Not every connection between Manning and Wayne will be a long touchdown, but Indianapolis will succeed far more often than they fail, and should be able to go to the well against Hall as often as they like. Without much safety help over the top — Chinedum Ndukwe and Marvin White are also inexperienced players that take far too many chances and take far too many poor angles to the ball, making the Bengals miss the departed Madieu Williams even more — Wayne and Manning should be able to attack Hall at all levels, but should focus on the short and intermediate areas of the field early, as Cincinnati will be expecting the deep ball. More on that in a moment.
David Jones represents less of a talent disparity on the other side of the field, matched up against Harrison, but that is another favorable draw for the Colts, since Jones can turn and run with a receiver, but his change of direction skills are lacking. Harrison should be able to put enough moves on Jones to cross him up and make himself an open target for Manning.
Add in Anthony Gonzalez against either Jamar Fletcher or Simeon Castille, and the end result is that the Bengals are thoroughly outmanned and outclassed in the passing game. One of the reasons that the Bengals are 1-10-1 is that they have had their fair share of injuries and lacked the depth, experience, and coaching to overcome those injuries. The secondary was particularly effected and the depth was challenged to the breaking point.
Though the Colts still hold an edge when they run the ball, they are also the 29th-ranked run offense in the NFL and the 7th ranked pass offense, whereas Cincinnati is 20th against the pass and 24th against the run.
The matchups and the numbers are too weighted in the Colts favor for them to pass, but teams have seemed to run the ball on the Bengals early — then late — which would account for the number of yards they have given up.
Game plan. The Bengals have played eight games against offenses ranked 16th or worse in passing. Two of those games were against the 27th-ranked Ravens and two were against the 19th-ranked Steelers. For the most part, they have faced running teams, were able to stop the run, and stay in the game until their opponent decided they needed to pass the ball to win.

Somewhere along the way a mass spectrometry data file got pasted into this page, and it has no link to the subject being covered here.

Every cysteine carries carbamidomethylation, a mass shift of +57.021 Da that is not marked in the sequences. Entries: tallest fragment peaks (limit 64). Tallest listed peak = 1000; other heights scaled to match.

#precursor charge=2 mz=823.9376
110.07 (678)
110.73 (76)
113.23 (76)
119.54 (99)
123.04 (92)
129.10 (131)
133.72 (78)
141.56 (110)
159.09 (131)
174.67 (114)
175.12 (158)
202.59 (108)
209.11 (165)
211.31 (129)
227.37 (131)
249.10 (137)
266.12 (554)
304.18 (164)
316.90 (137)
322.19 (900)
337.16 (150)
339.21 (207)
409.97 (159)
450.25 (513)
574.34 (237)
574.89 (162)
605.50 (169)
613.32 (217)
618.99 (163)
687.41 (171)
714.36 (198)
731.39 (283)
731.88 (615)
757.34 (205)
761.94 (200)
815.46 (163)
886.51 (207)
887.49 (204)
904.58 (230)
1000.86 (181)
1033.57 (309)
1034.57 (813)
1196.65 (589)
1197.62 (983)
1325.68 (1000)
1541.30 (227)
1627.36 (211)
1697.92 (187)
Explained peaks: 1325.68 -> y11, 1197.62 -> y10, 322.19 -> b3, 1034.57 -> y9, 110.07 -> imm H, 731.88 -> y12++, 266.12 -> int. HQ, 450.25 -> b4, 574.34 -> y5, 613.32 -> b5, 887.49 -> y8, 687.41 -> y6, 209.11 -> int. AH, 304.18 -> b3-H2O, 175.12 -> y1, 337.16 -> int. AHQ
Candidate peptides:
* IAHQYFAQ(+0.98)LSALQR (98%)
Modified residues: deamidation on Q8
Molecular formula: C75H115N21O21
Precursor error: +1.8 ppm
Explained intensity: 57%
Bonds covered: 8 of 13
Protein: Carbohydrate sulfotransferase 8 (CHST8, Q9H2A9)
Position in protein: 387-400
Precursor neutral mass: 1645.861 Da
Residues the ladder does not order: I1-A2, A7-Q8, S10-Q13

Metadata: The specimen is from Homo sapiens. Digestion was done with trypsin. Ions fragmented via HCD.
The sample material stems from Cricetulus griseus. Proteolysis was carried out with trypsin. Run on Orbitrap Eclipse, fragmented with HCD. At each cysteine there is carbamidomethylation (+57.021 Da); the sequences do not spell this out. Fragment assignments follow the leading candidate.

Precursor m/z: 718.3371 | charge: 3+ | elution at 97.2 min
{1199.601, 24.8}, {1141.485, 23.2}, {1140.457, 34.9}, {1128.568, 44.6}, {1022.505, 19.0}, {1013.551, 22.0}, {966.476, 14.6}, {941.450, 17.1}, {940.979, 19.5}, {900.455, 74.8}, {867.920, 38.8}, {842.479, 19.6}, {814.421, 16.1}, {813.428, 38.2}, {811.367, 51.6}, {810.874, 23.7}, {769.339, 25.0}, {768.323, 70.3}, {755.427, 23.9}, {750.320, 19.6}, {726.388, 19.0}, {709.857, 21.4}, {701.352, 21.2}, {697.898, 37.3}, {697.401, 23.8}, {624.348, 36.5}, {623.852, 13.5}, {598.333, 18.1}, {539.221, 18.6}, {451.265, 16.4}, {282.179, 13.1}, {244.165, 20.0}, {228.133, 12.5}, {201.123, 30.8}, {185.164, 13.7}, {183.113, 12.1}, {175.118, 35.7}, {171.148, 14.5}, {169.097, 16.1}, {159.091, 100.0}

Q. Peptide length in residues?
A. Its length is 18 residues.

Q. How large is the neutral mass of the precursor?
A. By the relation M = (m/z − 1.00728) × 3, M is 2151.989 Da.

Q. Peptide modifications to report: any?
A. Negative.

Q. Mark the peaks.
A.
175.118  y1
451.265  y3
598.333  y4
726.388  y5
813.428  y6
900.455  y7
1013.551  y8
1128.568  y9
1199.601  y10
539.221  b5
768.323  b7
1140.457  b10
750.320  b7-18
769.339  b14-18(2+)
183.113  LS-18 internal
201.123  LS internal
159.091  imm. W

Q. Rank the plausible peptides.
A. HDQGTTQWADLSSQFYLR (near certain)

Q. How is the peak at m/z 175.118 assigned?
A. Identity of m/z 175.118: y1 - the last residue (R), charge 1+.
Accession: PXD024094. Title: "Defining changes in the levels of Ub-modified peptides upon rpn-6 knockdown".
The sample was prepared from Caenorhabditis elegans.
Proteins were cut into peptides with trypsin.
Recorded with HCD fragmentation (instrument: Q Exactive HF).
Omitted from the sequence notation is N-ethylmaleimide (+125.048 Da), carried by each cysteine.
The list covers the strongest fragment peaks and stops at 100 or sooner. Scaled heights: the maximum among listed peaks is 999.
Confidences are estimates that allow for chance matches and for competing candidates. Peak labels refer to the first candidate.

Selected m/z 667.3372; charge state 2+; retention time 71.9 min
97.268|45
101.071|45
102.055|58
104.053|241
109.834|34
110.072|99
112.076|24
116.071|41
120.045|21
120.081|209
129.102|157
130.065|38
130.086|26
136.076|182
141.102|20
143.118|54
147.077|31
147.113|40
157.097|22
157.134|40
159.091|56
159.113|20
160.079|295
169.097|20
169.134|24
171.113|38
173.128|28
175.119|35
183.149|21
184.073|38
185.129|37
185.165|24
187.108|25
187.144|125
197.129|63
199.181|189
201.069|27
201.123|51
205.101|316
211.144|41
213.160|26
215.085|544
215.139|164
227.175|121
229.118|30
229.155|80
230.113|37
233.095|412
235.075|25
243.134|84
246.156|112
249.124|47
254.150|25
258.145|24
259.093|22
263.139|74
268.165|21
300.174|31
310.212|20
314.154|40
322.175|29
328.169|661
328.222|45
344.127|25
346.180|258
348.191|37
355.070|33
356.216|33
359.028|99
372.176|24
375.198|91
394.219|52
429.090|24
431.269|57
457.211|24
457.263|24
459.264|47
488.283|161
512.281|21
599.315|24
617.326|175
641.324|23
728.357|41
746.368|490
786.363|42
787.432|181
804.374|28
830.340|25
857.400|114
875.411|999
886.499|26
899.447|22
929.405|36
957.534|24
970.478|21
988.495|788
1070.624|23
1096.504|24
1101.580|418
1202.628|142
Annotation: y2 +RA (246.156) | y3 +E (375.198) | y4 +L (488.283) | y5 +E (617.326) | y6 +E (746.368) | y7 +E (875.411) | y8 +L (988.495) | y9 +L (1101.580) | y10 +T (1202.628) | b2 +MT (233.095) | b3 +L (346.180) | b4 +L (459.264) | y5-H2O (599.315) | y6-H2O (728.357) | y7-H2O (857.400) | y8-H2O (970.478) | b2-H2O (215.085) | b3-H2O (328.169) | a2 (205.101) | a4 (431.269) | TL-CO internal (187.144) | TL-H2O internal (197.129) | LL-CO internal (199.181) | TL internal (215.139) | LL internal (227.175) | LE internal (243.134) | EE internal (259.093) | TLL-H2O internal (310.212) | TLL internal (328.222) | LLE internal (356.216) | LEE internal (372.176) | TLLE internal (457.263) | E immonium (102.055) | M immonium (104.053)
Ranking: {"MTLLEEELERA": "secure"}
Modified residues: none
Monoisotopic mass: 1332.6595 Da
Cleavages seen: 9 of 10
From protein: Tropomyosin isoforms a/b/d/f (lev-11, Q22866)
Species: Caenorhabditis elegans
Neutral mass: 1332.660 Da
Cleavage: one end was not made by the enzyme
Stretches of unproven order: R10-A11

Basically, the other team wore the defense down, because Cincinnati's offense was unable to stay on the field. The Bengals have given up 193 points in the second half of games, with 118 of those points coming in the fourth quarter.
Given the fact that they've only given up 113 first-half points, the Bengals have been in every game at the half so far this season. Where teams start to pull away is after the defense has already given up late. As the Colts proved against the Browns last week, letting an inferior team hang around is a poor strategy.
By coming into the game with a standard game plan that involves a nice mix of intermediate and short passes, as well as a few run plays mixed in for good measure, the Colts can move the ball consistently on this defense through the air and score a lot of points early. By resisting the urge to run the ball or go for the quick strike and exercising patience, Indianapolis should be able to end this game by halftime.
However, if they take too many chances and arrogantly assume that they can plow the Bengals defenders under foot in the running game, the Colts could find themselves needing to pull away in the fourth quarter.
Though the Cincinnati defense is particularly generous in the last stanza, there are only so many games a team can win at the buzzer and Indianapolis has used all of those up this season.